DETC2005-84908 - University of Toronto

Proceedings of IDETC’05
ASME 2005 International Design Engineering Technical Conferences and
Computers and Information in Engineering Conference
September 24-28, 2005, Long Beach, California, USA
I. Chiu and L.H. Shu*
Department of Mechanical and Industrial Engineering
University of Toronto
5 King’s College Road, Toronto, Ontario M5S 3G8 Canada
This work aims to improve creativity and innovation in
design by facilitating the use of cross-domain analogies,
particularly from biological phenomena, as stimulus for concept
generation. Rather than create an enormous database of
biological knowledge to specifically support engineering
design, we have chosen to take advantage of the large amount
of biological knowledge already in natural-language format,
e.g., books, journals, etc. Relevant biological analogies for
any given design problem are found by searching for instances
of functional keywords that describe the intended effect of the
design solution in a natural-language corpus.
However, the optimal choice of keywords, or search terms,
is complicated by the fact that engineers and biologists may use
differing domain-specific lexicons to describe related concepts.
Therefore, an engineer without sufficient background in biology
may not be able to identify keywords with biological
connotation that are not obviously related to the engineering
This paper describes efforts to bridge the gap in lexicons
by examining words that frequently collocate with searched
words. The biological meaningfulness of these bridge words is
characterized by how frequently they occur within definitions of
biological terms in a biology dictionary. Search words
identified this way may not be obvious to domain novices, and
may parallel those suggested by domain experts, thus
facilitating the use of cross-domain ideas to support design.
Our approach of generating bridge words with biological
meaningfulness is generic and can be used to bridge any
disparate domains (e.g., engineering and economics). Thus
designers are enabled to quickly access relevant concepts from
different domains to produce more innovative solutions.
Biomimetic design uses biological phenomena as
inspiration for solutions to engineering problems. One well-
known example of biomimetic design is the development of
Velcro after observing that cockleburs attach to clothing and fur.
Other work includes correlation of heat transfer principles to
shapes found in nature to aid in optimization (Bejan, 2000).
Benami and Jin (2002) note that analogies from conceptually
different domains result in more creative, original ideas. In the
development of synectics, Gordon (1961) observed that biology
provided the richest source of direct analogies. The success of
many biologically inspired designs also supports that biology
is a good source of analogies. However, designers are generally
limited by their personal knowledge of biology.
One approach to overcome this limitation is to create a
database of biological phenomena organized by engineering
function (Vincent & Mann, 2002; Lindemann & Gramann,
2004). However, compiling and updating a suitably expansive
database is resource intensive and may be subject to the
compilers’ own knowledge and bias. This and other challenges
of database incompleteness are recognized by the bioinformatics
community struggling to keep up with an explosive growth of
information (Rebholz-Schuhmann et al., 2005).
Our approach is to take advantage of the enormous amount
of biological information already available in natural-language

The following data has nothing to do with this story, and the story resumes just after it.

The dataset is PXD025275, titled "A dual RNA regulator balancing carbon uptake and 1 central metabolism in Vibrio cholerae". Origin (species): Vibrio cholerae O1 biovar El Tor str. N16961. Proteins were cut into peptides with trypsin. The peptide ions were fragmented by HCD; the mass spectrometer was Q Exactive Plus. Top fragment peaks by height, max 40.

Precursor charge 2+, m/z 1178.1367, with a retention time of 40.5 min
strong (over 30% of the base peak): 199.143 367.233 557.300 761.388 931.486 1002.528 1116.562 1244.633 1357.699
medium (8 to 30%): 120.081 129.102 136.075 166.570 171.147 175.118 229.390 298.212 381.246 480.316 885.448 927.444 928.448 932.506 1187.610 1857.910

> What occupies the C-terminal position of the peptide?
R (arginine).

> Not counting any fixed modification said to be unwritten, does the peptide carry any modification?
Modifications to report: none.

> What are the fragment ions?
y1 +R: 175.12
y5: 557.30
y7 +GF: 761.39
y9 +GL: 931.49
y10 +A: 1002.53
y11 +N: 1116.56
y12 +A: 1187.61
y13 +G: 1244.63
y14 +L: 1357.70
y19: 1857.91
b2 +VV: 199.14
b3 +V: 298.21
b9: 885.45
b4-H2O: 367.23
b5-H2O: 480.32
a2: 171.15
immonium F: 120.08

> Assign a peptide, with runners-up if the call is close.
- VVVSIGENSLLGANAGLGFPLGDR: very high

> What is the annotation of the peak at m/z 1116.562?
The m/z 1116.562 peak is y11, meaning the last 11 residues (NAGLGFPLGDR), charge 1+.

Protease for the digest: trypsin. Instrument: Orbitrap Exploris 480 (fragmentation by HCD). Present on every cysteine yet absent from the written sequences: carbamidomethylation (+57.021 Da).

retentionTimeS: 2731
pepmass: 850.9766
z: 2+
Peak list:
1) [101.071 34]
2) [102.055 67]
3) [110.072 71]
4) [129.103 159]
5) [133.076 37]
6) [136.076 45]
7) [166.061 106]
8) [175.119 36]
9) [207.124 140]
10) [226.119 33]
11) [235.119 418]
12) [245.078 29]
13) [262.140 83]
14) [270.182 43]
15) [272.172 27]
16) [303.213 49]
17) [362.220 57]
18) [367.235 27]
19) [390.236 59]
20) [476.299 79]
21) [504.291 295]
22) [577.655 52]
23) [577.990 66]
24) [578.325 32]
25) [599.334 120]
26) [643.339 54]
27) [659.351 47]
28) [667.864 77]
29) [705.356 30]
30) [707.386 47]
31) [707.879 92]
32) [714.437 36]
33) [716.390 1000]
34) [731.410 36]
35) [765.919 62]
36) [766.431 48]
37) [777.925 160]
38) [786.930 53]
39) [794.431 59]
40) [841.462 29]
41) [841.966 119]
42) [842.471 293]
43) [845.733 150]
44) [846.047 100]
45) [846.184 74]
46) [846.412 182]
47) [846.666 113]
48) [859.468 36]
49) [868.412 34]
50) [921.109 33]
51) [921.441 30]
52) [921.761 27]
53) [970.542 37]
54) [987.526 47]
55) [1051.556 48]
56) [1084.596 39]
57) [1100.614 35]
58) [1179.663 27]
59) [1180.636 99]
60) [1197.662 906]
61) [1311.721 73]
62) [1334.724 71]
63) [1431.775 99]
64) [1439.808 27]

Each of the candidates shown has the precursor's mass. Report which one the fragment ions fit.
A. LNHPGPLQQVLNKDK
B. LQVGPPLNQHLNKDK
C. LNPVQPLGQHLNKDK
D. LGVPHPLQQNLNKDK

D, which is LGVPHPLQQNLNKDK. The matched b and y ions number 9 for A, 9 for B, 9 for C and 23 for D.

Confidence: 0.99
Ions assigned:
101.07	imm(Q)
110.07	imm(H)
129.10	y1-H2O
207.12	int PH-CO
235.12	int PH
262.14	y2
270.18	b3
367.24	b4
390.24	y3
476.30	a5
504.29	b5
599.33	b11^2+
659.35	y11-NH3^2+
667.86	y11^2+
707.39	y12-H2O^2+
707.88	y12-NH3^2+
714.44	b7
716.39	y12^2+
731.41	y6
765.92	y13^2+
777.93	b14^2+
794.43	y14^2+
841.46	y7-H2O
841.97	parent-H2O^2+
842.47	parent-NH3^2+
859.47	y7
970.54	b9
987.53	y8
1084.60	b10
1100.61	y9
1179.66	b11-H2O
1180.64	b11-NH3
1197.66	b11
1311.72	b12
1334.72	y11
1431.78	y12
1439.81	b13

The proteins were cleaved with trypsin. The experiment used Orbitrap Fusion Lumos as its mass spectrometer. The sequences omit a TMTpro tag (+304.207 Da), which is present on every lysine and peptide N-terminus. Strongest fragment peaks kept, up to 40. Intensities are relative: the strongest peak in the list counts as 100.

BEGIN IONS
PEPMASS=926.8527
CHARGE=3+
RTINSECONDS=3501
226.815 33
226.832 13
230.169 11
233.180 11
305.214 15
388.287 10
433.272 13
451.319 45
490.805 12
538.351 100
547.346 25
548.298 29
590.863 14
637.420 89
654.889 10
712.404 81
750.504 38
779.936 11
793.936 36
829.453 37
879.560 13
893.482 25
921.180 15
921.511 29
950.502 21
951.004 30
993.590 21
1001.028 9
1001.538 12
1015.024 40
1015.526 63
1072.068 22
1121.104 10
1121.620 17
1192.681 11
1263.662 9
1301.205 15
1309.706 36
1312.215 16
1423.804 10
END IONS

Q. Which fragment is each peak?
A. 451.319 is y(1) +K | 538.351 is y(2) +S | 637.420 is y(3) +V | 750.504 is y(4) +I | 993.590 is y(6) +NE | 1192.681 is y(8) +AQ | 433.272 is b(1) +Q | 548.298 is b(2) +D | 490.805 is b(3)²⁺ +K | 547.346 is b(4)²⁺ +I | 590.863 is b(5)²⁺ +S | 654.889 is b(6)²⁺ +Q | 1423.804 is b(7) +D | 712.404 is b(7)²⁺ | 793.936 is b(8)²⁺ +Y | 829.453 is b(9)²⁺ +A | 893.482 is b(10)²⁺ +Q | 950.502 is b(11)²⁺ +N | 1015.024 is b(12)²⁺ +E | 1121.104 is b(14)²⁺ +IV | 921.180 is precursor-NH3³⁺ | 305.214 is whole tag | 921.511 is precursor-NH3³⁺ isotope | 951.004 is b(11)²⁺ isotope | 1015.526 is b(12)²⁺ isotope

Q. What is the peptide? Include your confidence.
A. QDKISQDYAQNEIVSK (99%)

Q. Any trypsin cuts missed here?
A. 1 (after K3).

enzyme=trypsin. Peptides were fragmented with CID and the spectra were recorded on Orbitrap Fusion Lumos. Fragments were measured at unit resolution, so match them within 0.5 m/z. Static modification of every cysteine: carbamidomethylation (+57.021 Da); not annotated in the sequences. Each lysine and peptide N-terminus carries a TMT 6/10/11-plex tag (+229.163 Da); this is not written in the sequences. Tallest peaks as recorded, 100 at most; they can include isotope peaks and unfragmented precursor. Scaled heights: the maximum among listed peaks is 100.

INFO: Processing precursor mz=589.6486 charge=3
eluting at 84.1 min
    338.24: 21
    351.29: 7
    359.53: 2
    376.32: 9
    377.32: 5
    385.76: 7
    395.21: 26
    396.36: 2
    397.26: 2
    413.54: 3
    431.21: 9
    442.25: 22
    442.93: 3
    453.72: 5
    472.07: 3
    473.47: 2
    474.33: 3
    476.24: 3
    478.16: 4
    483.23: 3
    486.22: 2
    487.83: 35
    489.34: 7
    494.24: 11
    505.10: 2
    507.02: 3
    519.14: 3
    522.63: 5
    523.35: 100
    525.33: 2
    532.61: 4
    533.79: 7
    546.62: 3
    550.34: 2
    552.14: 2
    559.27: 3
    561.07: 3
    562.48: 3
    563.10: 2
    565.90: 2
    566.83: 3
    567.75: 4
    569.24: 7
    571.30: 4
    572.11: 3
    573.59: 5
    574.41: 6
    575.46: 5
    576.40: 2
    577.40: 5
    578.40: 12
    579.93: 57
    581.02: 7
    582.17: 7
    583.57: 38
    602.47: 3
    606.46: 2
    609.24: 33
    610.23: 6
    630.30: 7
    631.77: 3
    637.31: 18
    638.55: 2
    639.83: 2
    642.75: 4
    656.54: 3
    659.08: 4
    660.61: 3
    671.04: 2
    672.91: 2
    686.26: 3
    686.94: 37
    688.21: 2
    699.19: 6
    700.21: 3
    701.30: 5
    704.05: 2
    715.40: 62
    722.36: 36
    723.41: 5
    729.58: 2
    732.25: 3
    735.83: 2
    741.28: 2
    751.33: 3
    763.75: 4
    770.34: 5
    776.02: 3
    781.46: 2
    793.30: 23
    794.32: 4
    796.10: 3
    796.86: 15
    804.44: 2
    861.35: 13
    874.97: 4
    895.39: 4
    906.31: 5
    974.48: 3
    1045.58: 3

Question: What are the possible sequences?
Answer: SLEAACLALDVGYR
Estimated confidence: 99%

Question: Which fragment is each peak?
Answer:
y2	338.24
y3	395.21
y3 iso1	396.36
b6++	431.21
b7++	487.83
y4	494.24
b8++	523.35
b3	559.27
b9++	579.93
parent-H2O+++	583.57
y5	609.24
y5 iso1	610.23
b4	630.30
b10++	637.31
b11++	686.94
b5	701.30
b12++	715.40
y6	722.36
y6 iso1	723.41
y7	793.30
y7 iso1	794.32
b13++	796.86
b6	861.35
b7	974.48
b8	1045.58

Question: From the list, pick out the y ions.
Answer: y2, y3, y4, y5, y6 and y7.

format, such as books, journals, etc. Instances of functional
keywords are sought in the biological corpus, or body of text.
Matches, or text excerpts containing keywords, are examined
for relevant biological phenomena that can be applied towards
the engineering problem. Our initial biological corpus is an
introductory university-level textbook: Life, the Science of
Biology (Purves et al., 2001). Verbs are used to formulate
keywords because they convey functionality (Stone & Wood,
1999; Ullman, 2003) and are important to the interpretation of
sentences (Joanis & Stevenson, 2003).
Past case studies using this method include those in design
for remanufacture (Vakili & Shu, 2001; Hacco & Shu, 2002)
and centering in microassembly (Shu et al., 2003).
Fundamental work performed to improve this method includes
Copyright © 2005 by ASME
observations of how descriptions of biological phenomena are
used to solve problems (Mak & Shu 2004a, 2004b) and
exploration of linguistic approaches for generating alternative
keywords (Chiu & Shu, 2004).
One challenge of this approach involves differing
terminology (Hon & Zeiner, 2004; Lindemann & Gramann,
2004) as biologists and engineers use domain-specific lexicon
to describe their work. When a biochemist was asked to
suggest words relating to the engineering problem of cleaning,
he suggested “defend” because cleaning is often performed as a
defensive mechanism (Waygood, 2003). To most engineers,
“defend” is not intuitively relevant to cleaning, and “defend”
and “clean” are not directly related through lexical relationships,
e.g., as synonyms or antonyms. However, “defend” was used
in past work (Mak & Shu 2004a, 2004b) to retrieve many
relevant biological analogies for cleaning. A primary objective
of this work is the automatic identification of such relevant, but
non-obvious keywords that cannot be identified through lexical
relationships, e.g., synonyms.
Automating the use of natural-language biological
knowledge requires that computers understand language, and
involves problems studied by the computational linguistics
community. Because language is governed by grammar, a set
of rules, it is possible to algorithmically process it to extract
information. Several engineering applications have made use of
“grammars” in the extended sense to generate and describe
design (Li & Schmidt, 2000; Starling & Shea, 2002; Sridharan